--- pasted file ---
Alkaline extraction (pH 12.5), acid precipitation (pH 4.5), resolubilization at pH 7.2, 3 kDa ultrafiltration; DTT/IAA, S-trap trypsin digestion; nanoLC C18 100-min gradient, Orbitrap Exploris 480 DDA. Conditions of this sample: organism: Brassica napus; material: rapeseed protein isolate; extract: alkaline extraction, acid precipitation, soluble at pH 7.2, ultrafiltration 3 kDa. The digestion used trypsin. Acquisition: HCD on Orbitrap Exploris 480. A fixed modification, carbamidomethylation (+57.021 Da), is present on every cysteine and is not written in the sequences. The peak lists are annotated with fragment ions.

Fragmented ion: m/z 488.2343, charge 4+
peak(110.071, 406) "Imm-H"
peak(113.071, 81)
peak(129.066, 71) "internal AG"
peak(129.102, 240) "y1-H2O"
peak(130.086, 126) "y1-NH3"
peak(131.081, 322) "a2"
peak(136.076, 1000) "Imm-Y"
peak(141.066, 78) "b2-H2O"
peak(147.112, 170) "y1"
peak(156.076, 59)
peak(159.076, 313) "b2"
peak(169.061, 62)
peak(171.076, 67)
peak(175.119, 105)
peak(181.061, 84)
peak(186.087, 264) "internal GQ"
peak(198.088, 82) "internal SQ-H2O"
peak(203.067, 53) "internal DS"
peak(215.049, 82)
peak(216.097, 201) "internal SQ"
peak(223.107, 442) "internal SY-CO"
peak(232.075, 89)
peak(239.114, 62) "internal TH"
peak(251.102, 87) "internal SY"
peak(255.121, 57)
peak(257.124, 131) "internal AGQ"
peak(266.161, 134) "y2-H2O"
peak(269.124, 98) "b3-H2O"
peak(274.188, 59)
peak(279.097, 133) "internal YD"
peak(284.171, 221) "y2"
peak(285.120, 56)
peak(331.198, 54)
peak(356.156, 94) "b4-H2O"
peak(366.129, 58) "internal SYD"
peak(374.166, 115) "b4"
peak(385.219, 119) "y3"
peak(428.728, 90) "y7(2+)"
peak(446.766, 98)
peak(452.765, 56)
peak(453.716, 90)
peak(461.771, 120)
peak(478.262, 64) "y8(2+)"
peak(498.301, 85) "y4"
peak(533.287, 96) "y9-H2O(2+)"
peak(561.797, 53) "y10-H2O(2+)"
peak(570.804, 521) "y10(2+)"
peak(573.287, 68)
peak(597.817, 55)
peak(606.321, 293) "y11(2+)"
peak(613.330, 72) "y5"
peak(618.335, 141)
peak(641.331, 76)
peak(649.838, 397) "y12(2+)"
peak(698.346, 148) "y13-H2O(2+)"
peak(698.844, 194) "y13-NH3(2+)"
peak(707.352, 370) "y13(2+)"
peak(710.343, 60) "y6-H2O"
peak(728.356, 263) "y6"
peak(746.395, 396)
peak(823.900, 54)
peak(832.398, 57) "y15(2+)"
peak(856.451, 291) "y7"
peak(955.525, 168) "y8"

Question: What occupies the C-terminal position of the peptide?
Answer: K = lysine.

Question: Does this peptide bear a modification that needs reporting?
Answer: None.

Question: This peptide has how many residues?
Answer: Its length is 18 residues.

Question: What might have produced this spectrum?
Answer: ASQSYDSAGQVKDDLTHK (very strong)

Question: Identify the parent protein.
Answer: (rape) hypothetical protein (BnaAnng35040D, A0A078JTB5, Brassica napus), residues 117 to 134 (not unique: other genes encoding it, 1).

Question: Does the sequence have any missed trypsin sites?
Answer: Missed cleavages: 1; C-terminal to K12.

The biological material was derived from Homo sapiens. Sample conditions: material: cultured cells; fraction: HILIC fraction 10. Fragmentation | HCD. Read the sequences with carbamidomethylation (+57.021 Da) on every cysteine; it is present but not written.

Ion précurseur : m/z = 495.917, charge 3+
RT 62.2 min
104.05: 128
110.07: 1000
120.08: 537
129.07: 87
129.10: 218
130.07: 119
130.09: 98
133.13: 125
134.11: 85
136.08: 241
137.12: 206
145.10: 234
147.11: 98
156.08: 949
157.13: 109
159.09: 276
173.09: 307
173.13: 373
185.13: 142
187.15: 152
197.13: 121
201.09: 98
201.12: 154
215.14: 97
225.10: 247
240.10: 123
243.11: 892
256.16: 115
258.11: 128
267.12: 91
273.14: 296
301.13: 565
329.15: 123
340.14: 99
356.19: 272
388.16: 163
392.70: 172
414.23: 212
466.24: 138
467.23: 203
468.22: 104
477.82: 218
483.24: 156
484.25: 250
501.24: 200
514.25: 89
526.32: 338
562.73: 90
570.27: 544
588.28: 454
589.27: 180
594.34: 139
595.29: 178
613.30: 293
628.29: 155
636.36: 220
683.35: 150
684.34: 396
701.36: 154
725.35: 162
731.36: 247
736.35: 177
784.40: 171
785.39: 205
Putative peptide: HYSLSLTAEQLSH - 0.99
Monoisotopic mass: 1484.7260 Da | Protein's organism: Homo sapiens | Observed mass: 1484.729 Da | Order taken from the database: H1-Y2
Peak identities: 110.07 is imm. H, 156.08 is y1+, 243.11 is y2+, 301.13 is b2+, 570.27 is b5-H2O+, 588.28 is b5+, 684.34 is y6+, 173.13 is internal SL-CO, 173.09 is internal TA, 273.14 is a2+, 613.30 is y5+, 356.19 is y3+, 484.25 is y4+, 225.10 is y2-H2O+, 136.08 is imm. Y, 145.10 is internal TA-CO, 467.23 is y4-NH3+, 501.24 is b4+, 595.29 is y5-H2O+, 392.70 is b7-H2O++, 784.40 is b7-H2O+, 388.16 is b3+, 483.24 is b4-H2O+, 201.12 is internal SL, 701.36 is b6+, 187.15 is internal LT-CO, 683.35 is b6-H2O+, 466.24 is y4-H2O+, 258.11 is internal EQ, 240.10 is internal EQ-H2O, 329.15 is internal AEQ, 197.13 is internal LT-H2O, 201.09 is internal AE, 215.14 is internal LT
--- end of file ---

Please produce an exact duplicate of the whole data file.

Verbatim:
Alkaline extraction (pH 12.5), acid precipitation (pH 4.5), resolubilization at pH 7.2, 3 kDa ultrafiltration; DTT/IAA, S-trap trypsin digestion; nanoLC C18 100-min gradient, Orbitrap Exploris 480 DDA. Conditions of this sample: organism: Brassica napus; material: rapeseed protein isolate; extract: alkaline extraction, acid precipitation, soluble at pH 7.2, ultrafiltration 3 kDa. The digestion used trypsin. Acquisition: HCD on Orbitrap Exploris 480. A fixed modification, carbamidomethylation (+57.021 Da), is present on every cysteine and is not written in the sequences. The peak lists are annotated with fragment ions.

Fragmented ion: m/z 488.2343, charge 4+
peak(110.071, 406) "Imm-H"
peak(113.071, 81)
peak(129.066, 71) "internal AG"
peak(129.102, 240) "y1-H2O"
peak(130.086, 126) "y1-NH3"
peak(131.081, 322) "a2"
peak(136.076, 1000) "Imm-Y"
peak(141.066, 78) "b2-H2O"
peak(147.112, 170) "y1"
peak(156.076, 59)
peak(159.076, 313) "b2"
peak(169.061, 62)
peak(171.076, 67)
peak(175.119, 105)
peak(181.061, 84)
peak(186.087, 264) "internal GQ"
peak(198.088, 82) "internal SQ-H2O"
peak(203.067, 53) "internal DS"
peak(215.049, 82)
peak(216.097, 201) "internal SQ"
peak(223.107, 442) "internal SY-CO"
peak(232.075, 89)
peak(239.114, 62) "internal TH"
peak(251.102, 87) "internal SY"
peak(255.121, 57)
peak(257.124, 131) "internal AGQ"
peak(266.161, 134) "y2-H2O"
peak(269.124, 98) "b3-H2O"
peak(274.188, 59)
peak(279.097, 133) "internal YD"
peak(284.171, 221) "y2"
peak(285.120, 56)
peak(331.198, 54)
peak(356.156, 94) "b4-H2O"
peak(366.129, 58) "internal SYD"
peak(374.166, 115) "b4"
peak(385.219, 119) "y3"
peak(428.728, 90) "y7(2+)"
peak(446.766, 98)
peak(452.765, 56)
peak(453.716, 90)
peak(461.771, 120)
peak(478.262, 64) "y8(2+)"
peak(498.301, 85) "y4"
peak(533.287, 96) "y9-H2O(2+)"
peak(561.797, 53) "y10-H2O(2+)"
peak(570.804, 521) "y10(2+)"
peak(573.287, 68)
peak(597.817, 55)
peak(606.321, 293) "y11(2+)"
peak(613.330, 72) "y5"
peak(618.335, 141)
peak(641.331, 76)
peak(649.838, 397) "y12(2+)"
peak(698.346, 148) "y13-H2O(2+)"
peak(698.844, 194) "y13-NH3(2+)"
peak(707.352, 370) "y13(2+)"
peak(710.343, 60) "y6-H2O"
peak(728.356, 263) "y6"
peak(746.395, 396)
peak(823.900, 54)
peak(832.398, 57) "y15(2+)"
peak(856.451, 291) "y7"
peak(955.525, 168) "y8"

Question: What occupies the C-terminal position of the peptide?
Answer: K = lysine.

Question: Does this peptide bear a modification that needs reporting?
Answer: None.

Question: This peptide has how many residues?
Answer: Its length is 18 residues.

Question: What might have produced this spectrum?
Answer: ASQSYDSAGQVKDDLTHK (very strong)

Question: Identify the parent protein.
Answer: (rape) hypothetical protein (BnaAnng35040D, A0A078JTB5, Brassica napus), residues 117 to 134 (not unique: other genes encoding it, 1).

Question: Does the sequence have any missed trypsin sites?
Answer: Missed cleavages: 1; C-terminal to K12.

The biological material was derived from Homo sapiens. Sample conditions: material: cultured cells; fraction: HILIC fraction 10. Fragmentation | HCD. Read the sequences with carbamidomethylation (+57.021 Da) on every cysteine; it is present but not written.

Ion précurseur : m/z = 495.917, charge 3+
RT 62.2 min
104.05: 128
110.07: 1000
120.08: 537
129.07: 87
129.10: 218
130.07: 119
130.09: 98
133.13: 125
134.11: 85
136.08: 241
137.12: 206
145.10: 234
147.11: 98
156.08: 949
157.13: 109
159.09: 276
173.09: 307
173.13: 373
185.13: 142
187.15: 152
197.13: 121
201.09: 98
201.12: 154
215.14: 97
225.10: 247
240.10: 123
243.11: 892
256.16: 115
258.11: 128
267.12: 91
273.14: 296
301.13: 565
329.15: 123
340.14: 99
356.19: 272
388.16: 163
392.70: 172
414.23: 212
466.24: 138
467.23: 203
468.22: 104
477.82: 218
483.24: 156
484.25: 250
501.24: 200
514.25: 89
526.32: 338
562.73: 90
570.27: 544
588.28: 454
589.27: 180
594.34: 139
595.29: 178
613.30: 293
628.29: 155
636.36: 220
683.35: 150
684.34: 396
701.36: 154
725.35: 162
731.36: 247
736.35: 177
784.40: 171
785.39: 205
Putative peptide: HYSLSLTAEQLSH - 0.99
Monoisotopic mass: 1484.7260 Da | Protein's organism: Homo sapiens | Observed mass: 1484.729 Da | Order taken from the database: H1-Y2
Peak identities: 110.07 is imm. H, 156.08 is y1+, 243.11 is y2+, 301.13 is b2+, 570.27 is b5-H2O+, 588.28 is b5+, 684.34 is y6+, 173.13 is internal SL-CO, 173.09 is internal TA, 273.14 is a2+, 613.30 is y5+, 356.19 is y3+, 484.25 is y4+, 225.10 is y2-H2O+, 136.08 is imm. Y, 145.10 is internal TA-CO, 467.23 is y4-NH3+, 501.24 is b4+, 595.29 is y5-H2O+, 392.70 is b7-H2O++, 784.40 is b7-H2O+, 388.16 is b3+, 483.24 is b4-H2O+, 201.12 is internal SL, 701.36 is b6+, 187.15 is internal LT-CO, 683.35 is b6-H2O+, 466.24 is y4-H2O+, 258.11 is internal EQ, 240.10 is internal EQ-H2O, 329.15 is internal AEQ, 197.13 is internal LT-H2O, 201.09 is internal AE, 215.14 is internal LT